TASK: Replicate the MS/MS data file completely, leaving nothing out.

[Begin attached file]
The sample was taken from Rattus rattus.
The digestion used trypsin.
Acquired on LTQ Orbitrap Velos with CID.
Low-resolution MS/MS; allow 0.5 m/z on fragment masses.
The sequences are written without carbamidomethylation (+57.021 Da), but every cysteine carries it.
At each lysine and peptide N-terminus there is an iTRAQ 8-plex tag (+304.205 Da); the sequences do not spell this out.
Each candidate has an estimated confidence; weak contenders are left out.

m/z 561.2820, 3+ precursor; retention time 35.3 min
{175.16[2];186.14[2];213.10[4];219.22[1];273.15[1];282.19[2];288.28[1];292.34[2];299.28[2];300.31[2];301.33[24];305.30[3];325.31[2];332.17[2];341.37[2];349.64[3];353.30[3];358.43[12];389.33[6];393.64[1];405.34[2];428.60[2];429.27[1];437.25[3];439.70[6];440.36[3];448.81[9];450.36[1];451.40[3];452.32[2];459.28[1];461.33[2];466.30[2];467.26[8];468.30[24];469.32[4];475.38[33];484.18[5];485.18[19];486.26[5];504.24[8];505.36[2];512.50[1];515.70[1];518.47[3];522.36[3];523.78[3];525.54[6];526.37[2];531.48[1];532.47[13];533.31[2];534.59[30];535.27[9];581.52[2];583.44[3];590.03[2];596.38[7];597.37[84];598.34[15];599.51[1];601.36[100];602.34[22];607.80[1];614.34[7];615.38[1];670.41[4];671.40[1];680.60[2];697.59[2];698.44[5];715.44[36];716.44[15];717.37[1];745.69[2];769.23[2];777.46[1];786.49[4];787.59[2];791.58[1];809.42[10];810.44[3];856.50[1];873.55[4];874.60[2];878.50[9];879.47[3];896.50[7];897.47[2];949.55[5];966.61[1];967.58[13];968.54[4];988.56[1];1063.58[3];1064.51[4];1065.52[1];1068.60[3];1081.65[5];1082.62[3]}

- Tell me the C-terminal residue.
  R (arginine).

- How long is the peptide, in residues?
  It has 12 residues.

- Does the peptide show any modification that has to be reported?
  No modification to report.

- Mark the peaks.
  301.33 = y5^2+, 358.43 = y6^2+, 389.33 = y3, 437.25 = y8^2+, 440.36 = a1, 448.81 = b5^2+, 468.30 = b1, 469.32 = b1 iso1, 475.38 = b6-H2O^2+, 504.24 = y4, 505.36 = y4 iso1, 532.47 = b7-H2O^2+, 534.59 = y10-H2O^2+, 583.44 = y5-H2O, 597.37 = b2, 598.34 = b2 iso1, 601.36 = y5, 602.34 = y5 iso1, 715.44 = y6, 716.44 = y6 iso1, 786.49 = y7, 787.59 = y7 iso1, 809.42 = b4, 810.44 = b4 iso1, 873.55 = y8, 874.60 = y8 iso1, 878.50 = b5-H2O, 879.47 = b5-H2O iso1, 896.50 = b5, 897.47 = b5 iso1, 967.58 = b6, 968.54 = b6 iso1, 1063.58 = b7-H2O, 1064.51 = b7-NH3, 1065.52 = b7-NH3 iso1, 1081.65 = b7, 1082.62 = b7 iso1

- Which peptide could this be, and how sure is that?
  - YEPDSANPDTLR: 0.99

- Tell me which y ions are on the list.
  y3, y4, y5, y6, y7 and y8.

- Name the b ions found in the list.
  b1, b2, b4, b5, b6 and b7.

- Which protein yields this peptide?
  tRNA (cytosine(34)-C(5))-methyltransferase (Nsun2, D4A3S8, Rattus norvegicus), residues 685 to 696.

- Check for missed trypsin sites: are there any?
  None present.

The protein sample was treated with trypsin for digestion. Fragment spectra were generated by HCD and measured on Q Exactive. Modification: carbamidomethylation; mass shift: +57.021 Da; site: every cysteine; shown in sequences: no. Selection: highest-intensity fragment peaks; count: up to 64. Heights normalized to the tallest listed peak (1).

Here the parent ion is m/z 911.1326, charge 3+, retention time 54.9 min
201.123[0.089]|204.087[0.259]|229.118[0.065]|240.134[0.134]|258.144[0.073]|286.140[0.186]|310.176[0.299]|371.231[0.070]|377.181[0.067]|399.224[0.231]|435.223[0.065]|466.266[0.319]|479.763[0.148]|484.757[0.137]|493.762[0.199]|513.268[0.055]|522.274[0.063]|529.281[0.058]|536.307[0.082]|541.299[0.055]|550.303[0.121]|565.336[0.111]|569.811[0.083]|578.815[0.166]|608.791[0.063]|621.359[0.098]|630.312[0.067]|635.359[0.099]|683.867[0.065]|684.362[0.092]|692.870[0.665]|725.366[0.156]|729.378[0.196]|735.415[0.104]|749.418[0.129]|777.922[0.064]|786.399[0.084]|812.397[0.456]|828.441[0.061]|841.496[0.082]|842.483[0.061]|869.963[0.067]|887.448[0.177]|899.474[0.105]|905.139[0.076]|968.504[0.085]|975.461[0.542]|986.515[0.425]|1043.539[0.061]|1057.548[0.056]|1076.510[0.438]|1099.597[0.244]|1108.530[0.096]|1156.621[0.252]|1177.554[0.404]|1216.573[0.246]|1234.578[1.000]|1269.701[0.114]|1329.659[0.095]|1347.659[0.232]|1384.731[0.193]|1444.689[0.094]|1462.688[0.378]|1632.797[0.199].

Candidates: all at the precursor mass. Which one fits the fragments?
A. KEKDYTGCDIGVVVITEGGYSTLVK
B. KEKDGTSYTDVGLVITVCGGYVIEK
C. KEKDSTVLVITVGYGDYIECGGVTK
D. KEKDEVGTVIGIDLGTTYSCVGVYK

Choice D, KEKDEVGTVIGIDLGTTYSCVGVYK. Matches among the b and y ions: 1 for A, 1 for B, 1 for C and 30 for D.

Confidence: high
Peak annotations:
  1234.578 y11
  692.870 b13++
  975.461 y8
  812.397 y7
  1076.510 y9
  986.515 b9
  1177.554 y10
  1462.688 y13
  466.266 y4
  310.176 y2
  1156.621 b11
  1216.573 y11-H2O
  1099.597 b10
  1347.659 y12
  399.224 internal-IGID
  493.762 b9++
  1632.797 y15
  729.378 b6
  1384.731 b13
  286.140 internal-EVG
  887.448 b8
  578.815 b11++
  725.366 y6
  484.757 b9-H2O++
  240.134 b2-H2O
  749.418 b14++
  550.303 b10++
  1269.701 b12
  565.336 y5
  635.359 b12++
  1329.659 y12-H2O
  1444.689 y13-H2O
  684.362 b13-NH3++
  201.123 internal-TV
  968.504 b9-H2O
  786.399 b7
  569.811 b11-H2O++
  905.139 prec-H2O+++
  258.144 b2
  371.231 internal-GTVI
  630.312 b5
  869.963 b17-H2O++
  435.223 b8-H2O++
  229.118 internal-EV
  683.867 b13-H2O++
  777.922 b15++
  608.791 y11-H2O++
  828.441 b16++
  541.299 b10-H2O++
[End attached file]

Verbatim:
The sample was taken from Rattus rattus.
The digestion used trypsin.
Acquired on LTQ Orbitrap Velos with CID.
Low-resolution MS/MS; allow 0.5 m/z on fragment masses.
The sequences are written without carbamidomethylation (+57.021 Da), but every cysteine carries it.
At each lysine and peptide N-terminus there is an iTRAQ 8-plex tag (+304.205 Da); the sequences do not spell this out.
Each candidate has an estimated confidence; weak contenders are left out.

m/z 561.2820, 3+ precursor; retention time 35.3 min
{175.16[2];186.14[2];213.10[4];219.22[1];273.15[1];282.19[2];288.28[1];292.34[2];299.28[2];300.31[2];301.33[24];305.30[3];325.31[2];332.17[2];341.37[2];349.64[3];353.30[3];358.43[12];389.33[6];393.64[1];405.34[2];428.60[2];429.27[1];437.25[3];439.70[6];440.36[3];448.81[9];450.36[1];451.40[3];452.32[2];459.28[1];461.33[2];466.30[2];467.26[8];468.30[24];469.32[4];475.38[33];484.18[5];485.18[19];486.26[5];504.24[8];505.36[2];512.50[1];515.70[1];518.47[3];522.36[3];523.78[3];525.54[6];526.37[2];531.48[1];532.47[13];533.31[2];534.59[30];535.27[9];581.52[2];583.44[3];590.03[2];596.38[7];597.37[84];598.34[15];599.51[1];601.36[100];602.34[22];607.80[1];614.34[7];615.38[1];670.41[4];671.40[1];680.60[2];697.59[2];698.44[5];715.44[36];716.44[15];717.37[1];745.69[2];769.23[2];777.46[1];786.49[4];787.59[2];791.58[1];809.42[10];810.44[3];856.50[1];873.55[4];874.60[2];878.50[9];879.47[3];896.50[7];897.47[2];949.55[5];966.61[1];967.58[13];968.54[4];988.56[1];1063.58[3];1064.51[4];1065.52[1];1068.60[3];1081.65[5];1082.62[3]}

- Tell me the C-terminal residue.
  R (arginine).

- How long is the peptide, in residues?
  It has 12 residues.

- Does the peptide show any modification that has to be reported?
  No modification to report.

- Mark the peaks.
  301.33 = y5^2+, 358.43 = y6^2+, 389.33 = y3, 437.25 = y8^2+, 440.36 = a1, 448.81 = b5^2+, 468.30 = b1, 469.32 = b1 iso1, 475.38 = b6-H2O^2+, 504.24 = y4, 505.36 = y4 iso1, 532.47 = b7-H2O^2+, 534.59 = y10-H2O^2+, 583.44 = y5-H2O, 597.37 = b2, 598.34 = b2 iso1, 601.36 = y5, 602.34 = y5 iso1, 715.44 = y6, 716.44 = y6 iso1, 786.49 = y7, 787.59 = y7 iso1, 809.42 = b4, 810.44 = b4 iso1, 873.55 = y8, 874.60 = y8 iso1, 878.50 = b5-H2O, 879.47 = b5-H2O iso1, 896.50 = b5, 897.47 = b5 iso1, 967.58 = b6, 968.54 = b6 iso1, 1063.58 = b7-H2O, 1064.51 = b7-NH3, 1065.52 = b7-NH3 iso1, 1081.65 = b7, 1082.62 = b7 iso1

- Which peptide could this be, and how sure is that?
  - YEPDSANPDTLR: 0.99

- Tell me which y ions are on the list.
  y3, y4, y5, y6, y7 and y8.

- Name the b ions found in the list.
  b1, b2, b4, b5, b6 and b7.

- Which protein yields this peptide?
  tRNA (cytosine(34)-C(5))-methyltransferase (Nsun2, D4A3S8, Rattus norvegicus), residues 685 to 696.

- Check for missed trypsin sites: are there any?
  None present.

The protein sample was treated with trypsin for digestion. Fragment spectra were generated by HCD and measured on Q Exactive. Modification: carbamidomethylation; mass shift: +57.021 Da; site: every cysteine; shown in sequences: no. Selection: highest-intensity fragment peaks; count: up to 64. Heights normalized to the tallest listed peak (1).

Here the parent ion is m/z 911.1326, charge 3+, retention time 54.9 min
201.123[0.089]|204.087[0.259]|229.118[0.065]|240.134[0.134]|258.144[0.073]|286.140[0.186]|310.176[0.299]|371.231[0.070]|377.181[0.067]|399.224[0.231]|435.223[0.065]|466.266[0.319]|479.763[0.148]|484.757[0.137]|493.762[0.199]|513.268[0.055]|522.274[0.063]|529.281[0.058]|536.307[0.082]|541.299[0.055]|550.303[0.121]|565.336[0.111]|569.811[0.083]|578.815[0.166]|608.791[0.063]|621.359[0.098]|630.312[0.067]|635.359[0.099]|683.867[0.065]|684.362[0.092]|692.870[0.665]|725.366[0.156]|729.378[0.196]|735.415[0.104]|749.418[0.129]|777.922[0.064]|786.399[0.084]|812.397[0.456]|828.441[0.061]|841.496[0.082]|842.483[0.061]|869.963[0.067]|887.448[0.177]|899.474[0.105]|905.139[0.076]|968.504[0.085]|975.461[0.542]|986.515[0.425]|1043.539[0.061]|1057.548[0.056]|1076.510[0.438]|1099.597[0.244]|1108.530[0.096]|1156.621[0.252]|1177.554[0.404]|1216.573[0.246]|1234.578[1.000]|1269.701[0.114]|1329.659[0.095]|1347.659[0.232]|1384.731[0.193]|1444.689[0.094]|1462.688[0.378]|1632.797[0.199].

Candidates: all at the precursor mass. Which one fits the fragments?
A. KEKDYTGCDIGVVVITEGGYSTLVK
B. KEKDGTSYTDVGLVITVCGGYVIEK
C. KEKDSTVLVITVGYGDYIECGGVTK
D. KEKDEVGTVIGIDLGTTYSCVGVYK

Choice D, KEKDEVGTVIGIDLGTTYSCVGVYK. Matches among the b and y ions: 1 for A, 1 for B, 1 for C and 30 for D.

Confidence: high
Peak annotations:
  1234.578 y11
  692.870 b13++
  975.461 y8
  812.397 y7
  1076.510 y9
  986.515 b9
  1177.554 y10
  1462.688 y13
  466.266 y4
  310.176 y2
  1156.621 b11
  1216.573 y11-H2O
  1099.597 b10
  1347.659 y12
  399.224 internal-IGID
  493.762 b9++
  1632.797 y15
  729.378 b6
  1384.731 b13
  286.140 internal-EVG
  887.448 b8
  578.815 b11++
  725.366 y6
  484.757 b9-H2O++
  240.134 b2-H2O
  749.418 b14++
  550.303 b10++
  1269.701 b12
  565.336 y5
  635.359 b12++
  1329.659 y12-H2O
  1444.689 y13-H2O
  684.362 b13-NH3++
  201.123 internal-TV
  968.504 b9-H2O
  786.399 b7
  569.811 b11-H2O++
  905.139 prec-H2O+++
  258.144 b2
  371.231 internal-GTVI
  630.312 b5
  869.963 b17-H2O++
  435.223 b8-H2O++
  229.118 internal-EV
  683.867 b13-H2O++
  777.922 b15++
  608.791 y11-H2O++
  828.441 b16++
  541.299 b10-H2O++